We’re just near Grenfell Tower, we had some members in Grenfell Tower sadly. And it was so inspiring seeing the members there who really had not a lot going for them and how their lives were transformed through taking up new social, leisure, learning activities or physical activities. It was just brilliant and so I became a trustee and now I’m delighted. I feel it’s a real privilege that I’m now vice chair and really think it should be a model for ageing well in the future all over the place, not just in London. That’s my mission anyway.

It just really works. It’s so good for connecting people and giving them a whole new lease of life and a new purpose, as you say.

 

The ageing better movement

I wrote a book called How to Age Joyfully. The idea came from really from what we’ve just been discussing from the fact that I felt so much better when I started dancing and I saw what Open Age were doing and I started thinking, well, this, I really feel great about ageing now.

It’s such a positive time of life. But I also saw such a negative picture portrayed about ageing, so many negative stereotypes and this so called narrative of decline that you read about so often. And I wanted to do something about that. I started this Twitter account called Age Joyfully @AgeingBetter with a Blue Chicken, do follow me. And I thought, well, I’ll aim for a 100 followers and I’ll just be positive about ageing and give information, advice, et cetera. And I’ve just got now just over 7,000 followers. And I was just staggered by this.

And I thought, well, there’s a real gap here. But then I was told that an awful lot of older people don’t like Twitter, don’t want to be on it. It was suggested that perhaps I might like to write a book. And I researched it a bit and thought, well there was another gap in the market for an uplifting, practical, accessible book on how to age well.

And also at the same time, if I did that because I’m donating 50% of my royalties to Open Age, I could help them at the same time. It really seemed a win win. I never thought I’d get a publisher, but fortunately I was just thrilled, I was offered a deal by the first publisher I went to. And so I produced this book and it was really based on the research I’ve done on what I’ve learned through Twitter and my personal experience on what the Centre for Ageing Better has shown and the blue zones where people live the longest and it’s, it came down really in my mind to eight steps and I can, if you want very briefly just to run through.

 

The eight steps to ageing better

Well, the first four I think are the most important probably and the ones that the Centre of Ageing Better and the blue zones really hone in on and I think the most important of all is probably the first step, which is move.

  1. Move – And that’s physical activity. The miracle cure as the NHS calls it. And I think that that is just vital. We don’t move enough. We don’t. We sit too much. We need to just have a bit more activity in our lives.
  2. The second is eating right, a healthy diet and being very moderate in your consumption because we have a real problem with obesity.
  3. The third is, we’ve already touched on is having a purpose in your life. The Japanese call it ikigai or reason for being.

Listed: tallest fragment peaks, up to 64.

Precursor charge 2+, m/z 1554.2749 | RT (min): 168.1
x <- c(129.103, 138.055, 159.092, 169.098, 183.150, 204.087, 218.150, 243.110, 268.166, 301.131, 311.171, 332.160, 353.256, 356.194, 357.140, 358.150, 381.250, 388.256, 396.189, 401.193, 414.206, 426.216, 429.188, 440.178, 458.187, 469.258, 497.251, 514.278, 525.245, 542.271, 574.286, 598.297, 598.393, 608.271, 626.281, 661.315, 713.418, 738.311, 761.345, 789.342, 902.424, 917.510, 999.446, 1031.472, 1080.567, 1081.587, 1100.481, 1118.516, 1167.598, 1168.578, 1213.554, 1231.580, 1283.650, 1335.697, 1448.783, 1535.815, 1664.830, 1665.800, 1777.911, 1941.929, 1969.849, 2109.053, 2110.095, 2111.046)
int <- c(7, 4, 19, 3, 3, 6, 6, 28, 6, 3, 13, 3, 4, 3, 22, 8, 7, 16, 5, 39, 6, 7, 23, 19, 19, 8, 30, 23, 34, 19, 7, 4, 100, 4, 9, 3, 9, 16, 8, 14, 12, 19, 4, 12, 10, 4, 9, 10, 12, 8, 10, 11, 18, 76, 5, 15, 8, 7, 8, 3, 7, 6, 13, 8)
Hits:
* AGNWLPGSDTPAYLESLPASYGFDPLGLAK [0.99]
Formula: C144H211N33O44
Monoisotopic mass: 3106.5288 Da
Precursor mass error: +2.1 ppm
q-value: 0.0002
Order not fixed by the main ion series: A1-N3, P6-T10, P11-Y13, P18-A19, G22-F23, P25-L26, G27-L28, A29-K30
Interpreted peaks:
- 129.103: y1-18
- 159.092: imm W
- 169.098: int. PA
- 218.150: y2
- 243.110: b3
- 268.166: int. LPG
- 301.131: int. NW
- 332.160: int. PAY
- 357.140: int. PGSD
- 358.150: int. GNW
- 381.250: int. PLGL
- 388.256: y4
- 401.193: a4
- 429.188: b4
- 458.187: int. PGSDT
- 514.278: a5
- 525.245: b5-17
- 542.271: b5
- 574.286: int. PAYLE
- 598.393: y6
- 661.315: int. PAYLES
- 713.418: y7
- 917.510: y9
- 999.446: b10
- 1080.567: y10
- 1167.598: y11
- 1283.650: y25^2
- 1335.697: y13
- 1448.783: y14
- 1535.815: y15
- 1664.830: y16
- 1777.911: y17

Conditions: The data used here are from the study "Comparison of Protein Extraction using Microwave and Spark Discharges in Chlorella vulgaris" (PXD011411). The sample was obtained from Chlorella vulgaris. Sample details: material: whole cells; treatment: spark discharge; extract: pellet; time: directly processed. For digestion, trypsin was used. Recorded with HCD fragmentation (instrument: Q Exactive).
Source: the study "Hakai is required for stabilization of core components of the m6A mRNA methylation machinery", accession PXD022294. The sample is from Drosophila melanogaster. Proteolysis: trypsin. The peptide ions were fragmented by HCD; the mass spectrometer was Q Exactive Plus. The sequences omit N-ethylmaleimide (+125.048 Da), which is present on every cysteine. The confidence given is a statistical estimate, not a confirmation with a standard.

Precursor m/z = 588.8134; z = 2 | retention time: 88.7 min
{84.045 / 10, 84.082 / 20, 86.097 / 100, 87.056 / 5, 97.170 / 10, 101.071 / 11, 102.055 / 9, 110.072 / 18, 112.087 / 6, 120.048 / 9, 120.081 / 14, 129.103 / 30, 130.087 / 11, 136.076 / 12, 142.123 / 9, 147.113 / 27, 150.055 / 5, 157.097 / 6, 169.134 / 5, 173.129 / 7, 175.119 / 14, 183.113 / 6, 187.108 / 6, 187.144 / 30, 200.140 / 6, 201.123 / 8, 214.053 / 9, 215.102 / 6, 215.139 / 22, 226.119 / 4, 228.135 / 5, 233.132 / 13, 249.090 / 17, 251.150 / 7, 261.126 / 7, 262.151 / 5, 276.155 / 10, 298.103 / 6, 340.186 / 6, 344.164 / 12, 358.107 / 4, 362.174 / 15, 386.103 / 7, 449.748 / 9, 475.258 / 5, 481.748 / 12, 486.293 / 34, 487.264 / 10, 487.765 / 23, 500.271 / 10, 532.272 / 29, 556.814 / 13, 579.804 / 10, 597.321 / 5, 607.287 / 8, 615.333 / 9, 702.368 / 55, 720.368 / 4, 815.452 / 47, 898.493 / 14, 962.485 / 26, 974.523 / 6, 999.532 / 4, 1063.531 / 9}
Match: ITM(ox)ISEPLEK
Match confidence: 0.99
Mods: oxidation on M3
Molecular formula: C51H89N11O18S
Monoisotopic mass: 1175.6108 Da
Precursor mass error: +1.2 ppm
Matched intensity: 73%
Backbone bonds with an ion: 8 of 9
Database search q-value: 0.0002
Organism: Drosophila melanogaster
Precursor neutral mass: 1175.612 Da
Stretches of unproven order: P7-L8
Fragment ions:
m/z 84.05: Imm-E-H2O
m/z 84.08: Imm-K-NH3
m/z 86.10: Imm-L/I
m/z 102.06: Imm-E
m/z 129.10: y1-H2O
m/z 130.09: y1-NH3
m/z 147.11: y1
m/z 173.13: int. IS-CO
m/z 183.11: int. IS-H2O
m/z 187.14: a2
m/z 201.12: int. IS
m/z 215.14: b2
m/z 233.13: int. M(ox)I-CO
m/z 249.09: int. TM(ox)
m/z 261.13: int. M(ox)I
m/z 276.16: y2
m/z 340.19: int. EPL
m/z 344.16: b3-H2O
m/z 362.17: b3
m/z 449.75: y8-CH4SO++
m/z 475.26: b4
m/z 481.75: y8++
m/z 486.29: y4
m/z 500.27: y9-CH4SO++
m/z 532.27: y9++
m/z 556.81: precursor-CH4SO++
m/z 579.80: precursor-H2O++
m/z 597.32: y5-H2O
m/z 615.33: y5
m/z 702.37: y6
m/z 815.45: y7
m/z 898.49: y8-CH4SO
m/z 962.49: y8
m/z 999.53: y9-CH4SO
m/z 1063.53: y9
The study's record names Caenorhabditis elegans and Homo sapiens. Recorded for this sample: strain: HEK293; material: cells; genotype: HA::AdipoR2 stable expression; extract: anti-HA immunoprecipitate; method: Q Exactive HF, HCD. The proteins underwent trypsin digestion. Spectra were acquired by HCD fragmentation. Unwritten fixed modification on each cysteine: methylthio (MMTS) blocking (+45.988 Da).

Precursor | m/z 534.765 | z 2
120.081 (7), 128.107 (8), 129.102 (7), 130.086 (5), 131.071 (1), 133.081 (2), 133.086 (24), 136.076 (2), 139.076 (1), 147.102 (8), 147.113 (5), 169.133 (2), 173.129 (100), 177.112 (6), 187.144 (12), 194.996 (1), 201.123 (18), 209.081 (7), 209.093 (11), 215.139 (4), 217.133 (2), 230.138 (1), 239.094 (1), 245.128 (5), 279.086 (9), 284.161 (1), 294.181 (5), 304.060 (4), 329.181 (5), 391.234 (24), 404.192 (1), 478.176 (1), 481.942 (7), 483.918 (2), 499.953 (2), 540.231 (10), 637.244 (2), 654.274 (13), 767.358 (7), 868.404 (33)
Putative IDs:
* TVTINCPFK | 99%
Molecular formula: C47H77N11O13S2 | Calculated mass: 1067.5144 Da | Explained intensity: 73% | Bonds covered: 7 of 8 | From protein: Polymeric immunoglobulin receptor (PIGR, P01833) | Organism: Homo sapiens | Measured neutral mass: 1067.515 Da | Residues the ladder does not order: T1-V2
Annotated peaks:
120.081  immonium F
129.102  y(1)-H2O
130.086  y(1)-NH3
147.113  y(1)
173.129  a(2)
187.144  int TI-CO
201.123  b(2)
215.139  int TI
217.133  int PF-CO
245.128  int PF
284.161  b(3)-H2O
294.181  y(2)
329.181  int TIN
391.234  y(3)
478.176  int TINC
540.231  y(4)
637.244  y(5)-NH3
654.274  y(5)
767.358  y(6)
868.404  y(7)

4. The fourth is connection, which is absolutely vital. Loneliness is as bad for you as smoking 15 cigarettes a day. Connecting and having good relationships, social relationships is vital.
  5. And then the fifth is lifelong learning. What I call grow, keeping your mind active, because use it or lose it. It’s important for your mind as well as your body.
  6. The sixth is gratitude, practising gratitude, which has apparently been shown to be incredibly good for you and you can learn how to do it.
  7. The seventh is giving. Giving both to others and yourself of your time, your money, your possessions and even your skills, your experience.
  8. The final one, which I think is also vital, is having a positive attitude to life, being positive about ageing and what’s to come. And again, research has shown that those people who have this positive attitude basically live an extra seven and a half years. There’s a real benefit.

And in the book I have a 150 practical tips on how to achieve each of these eight steps, which I think are so important.

I have 170 quotes like the David Bowie one.

In the book I do say, “And if you do all the other seven steps,” even though this is one tip on the how you will get to be more positive. I have about 20 others. But you’re so right that I think if you do all those things that all the steps actually interconnect. If you connect with other people you’ll probably learn something. It’s a whole holistic type package actually. But yes, obviously there are people who have mental health issues and I’ve been there done that and yes, you need help. Not everybody is lucky enough to be able to be positive all the time. But I think that there is an awful lot that in those other steps, which as you say, can help you.

I think the steps apply whether you’re 20 or 90 and indeed, my daughter read it and said, “Oh this is really inspiring.” And all her friends are now buying it and reading it because they do, every single one of them applies equally at whatever age. And if you start younger, that’s even better because really they’re saying now that certainly with physical fitness you should start in mid life if you want to have a healthy later life.”

Open Age’s website

Open Age’s Twitter account

Buy the book: How to Age Joyfully: Eight Steps to a Happier, Fuller Life

Age Joyfully Twitter account